Watch CBS News

Stocks rise as presidential election remains too close to call

Georgia still toss-up in historic election
Which states are still in play in the historic 2020 election? 04:08

Stocks rose on Wednesday, but only after spinning through an election night that offered few surprises and a far closer race than many polls predicted.

Treasury yields and U.S. stock futures swung up, down and back again overnight as early results showed a race that's still too close to call between President Donald Trump and former Vice President Joe Biden. It's unclear when a winner can emerge.

Stocks surged in earlier trading before giving up some of those gains. The S&P 500-stock index added 74 points, or 2.2%, to close at 3,443. The Dow Jones industrial average jumped more than 700 points before ending at 27,848, up 367 points, or 1.3%. The tech-heavy Nasdaq composite added 3.9%.

Investors see cause for optimism if either candidate wins, but much is at stake pending the results, including prospects for a big stimulus effort for the economy from Washington, potential tax rate increases and the level of regulation on businesses.

The increase in stock prices "probably reflects the reduced risk of higher corporate taxes (which a Republican Senate would block), offsetting the smaller chance of further fiscal stimulus — tech firms are arguably more exposed to the former and less reliant on the latter than other parts of the stock market," Jonas Goltermann of Capital Economics said in a research note.

Biden campaign "feeling confident," former Obama aide says as ballot counting continues 06:58

Some of the market's sharpest moves were in yields for U.S. government bonds, which had earlier risen on expectations that a Democratic electoral sweep could open the door for big economic stimulus in coming months.

The 10-year Treasury bond  yield, which hasn't been above 1% since mid-March, swung to 0.94% as polls were closing on Tuesday. It then sank to 0.77% overnight as odds for a Democratic takeover of the Senate diminished and after Mr. Trump made premature claims of victories in several key states where ballot-counting still remains.

Also helping the market: Recent earnings reports from big companies, which have largely shown profit drops during the summer that were not as bad as Wall Street feared, according to Christopher Smart, chief global strategist and head of Barings Investment Institute. Or perhaps markets are "making a bet that a Republican Senate will water down any Biden tax proposals should he prevail," he added. "But all that could change several times before the closing bell."

One corner of the market that stayed strong was big U.S. technology stocks. Investors have increasingly seen these stocks as some of the safer bets in turbulent times, able to grow their profits even in a pandemic as more of daily life shifts online. They also don't need a big stimulus effort for the economy as much as other companies might.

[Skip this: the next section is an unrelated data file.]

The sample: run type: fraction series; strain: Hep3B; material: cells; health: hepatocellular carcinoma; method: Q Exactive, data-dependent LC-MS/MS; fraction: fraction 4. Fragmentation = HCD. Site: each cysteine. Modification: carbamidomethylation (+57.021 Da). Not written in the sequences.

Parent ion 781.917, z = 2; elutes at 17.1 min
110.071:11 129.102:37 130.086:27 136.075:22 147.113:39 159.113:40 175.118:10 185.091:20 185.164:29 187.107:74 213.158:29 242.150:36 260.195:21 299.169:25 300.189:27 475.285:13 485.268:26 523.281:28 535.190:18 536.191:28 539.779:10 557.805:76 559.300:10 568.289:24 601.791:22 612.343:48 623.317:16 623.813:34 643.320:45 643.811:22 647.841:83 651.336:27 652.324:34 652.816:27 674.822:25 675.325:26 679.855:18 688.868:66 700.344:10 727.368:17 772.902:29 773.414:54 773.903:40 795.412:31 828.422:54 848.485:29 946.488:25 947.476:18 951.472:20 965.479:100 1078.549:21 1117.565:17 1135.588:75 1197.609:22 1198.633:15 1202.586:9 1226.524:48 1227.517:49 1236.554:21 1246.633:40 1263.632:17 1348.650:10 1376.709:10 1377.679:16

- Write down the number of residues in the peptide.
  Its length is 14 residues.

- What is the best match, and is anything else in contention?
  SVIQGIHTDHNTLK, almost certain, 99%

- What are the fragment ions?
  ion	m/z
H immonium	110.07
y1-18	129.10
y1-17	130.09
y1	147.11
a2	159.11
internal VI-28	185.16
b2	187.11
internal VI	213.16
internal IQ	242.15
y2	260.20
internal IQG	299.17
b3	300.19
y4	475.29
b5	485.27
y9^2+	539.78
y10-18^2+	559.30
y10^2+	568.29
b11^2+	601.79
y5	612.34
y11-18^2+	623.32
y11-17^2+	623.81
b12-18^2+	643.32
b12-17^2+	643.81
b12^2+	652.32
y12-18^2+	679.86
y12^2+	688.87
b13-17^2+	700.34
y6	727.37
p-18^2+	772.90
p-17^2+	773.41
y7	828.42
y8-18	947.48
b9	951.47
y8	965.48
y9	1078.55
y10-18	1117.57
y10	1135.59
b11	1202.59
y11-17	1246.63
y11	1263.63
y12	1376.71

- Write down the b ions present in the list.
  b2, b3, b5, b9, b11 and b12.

More volatility expected

All the swings are a bit reminiscent of four years earlier, when Mr. Trump surprised the market by winning the White House. Markets initially tumbled after both polls and investor expectations proved to be so wrong in 2016, but they quickly turned around on expectations that Mr. Trump's pro-business stance would be good for corporate profits.

The difference this time is that the uncertainty seems set to linger. It may take days for a winner of the White House to emerge, and professional investors say they're bracing for sharp market swings in the meantime. 

Mr. Trump said early Wednesday that he'd take the election to the Supreme Court, though it's unclear exactly what he means by that as states continue to tally all their votes.

Trump trying to make ballot counting process seem "sinister," analyst says 05:26

"Both candidates at this stage often claim victory, but it's rare that we see an invocation of the court system at this point, and we expect quite a lot of market volatility," Rick Lacaille, global chief investment officer at State Street Global Advisors, said in a statement.

A contested election was a worst-case scenario for markets because it would only prolong the uncertainty that's been keeping investors on edge.

"Basically, we are seeing a nightmare situation come true because now we are talking about legal battles," said Naeem Aslam, analyst at

The large number of Americans who voted early means the result of this presidential election might not be known for days.

"The market hates uncertainty and if we have continued uncertainty, then we're going to see prices fall, we're going to see volatility remaining high," said Kiran Ganesh, analyst at UBS bank.

A Biden win is widely seen as increasing the odds of more stimulus for the economy — something that investors have been clamoring for. But a lack of a Blue Wave that would have put Democrats in charge of Congress means that a President Biden would have a harder time passing a large package. 

The bigger picture...vis that the election outcome more closely resembles the status quo than "most had probably anticipated — a president with a limited mandate and gridlock in Congress," Goltermann said.

If Mr. Trump were to pull out a victory, that would likely mean an extension of the corporate tax cuts the president pushed through in late 2017, analysts said.

View CBS News In
CBS News App Open
Chrome Safari Continue
Be the first to know
Get browser notifications for breaking news, live events, and exclusive reporting.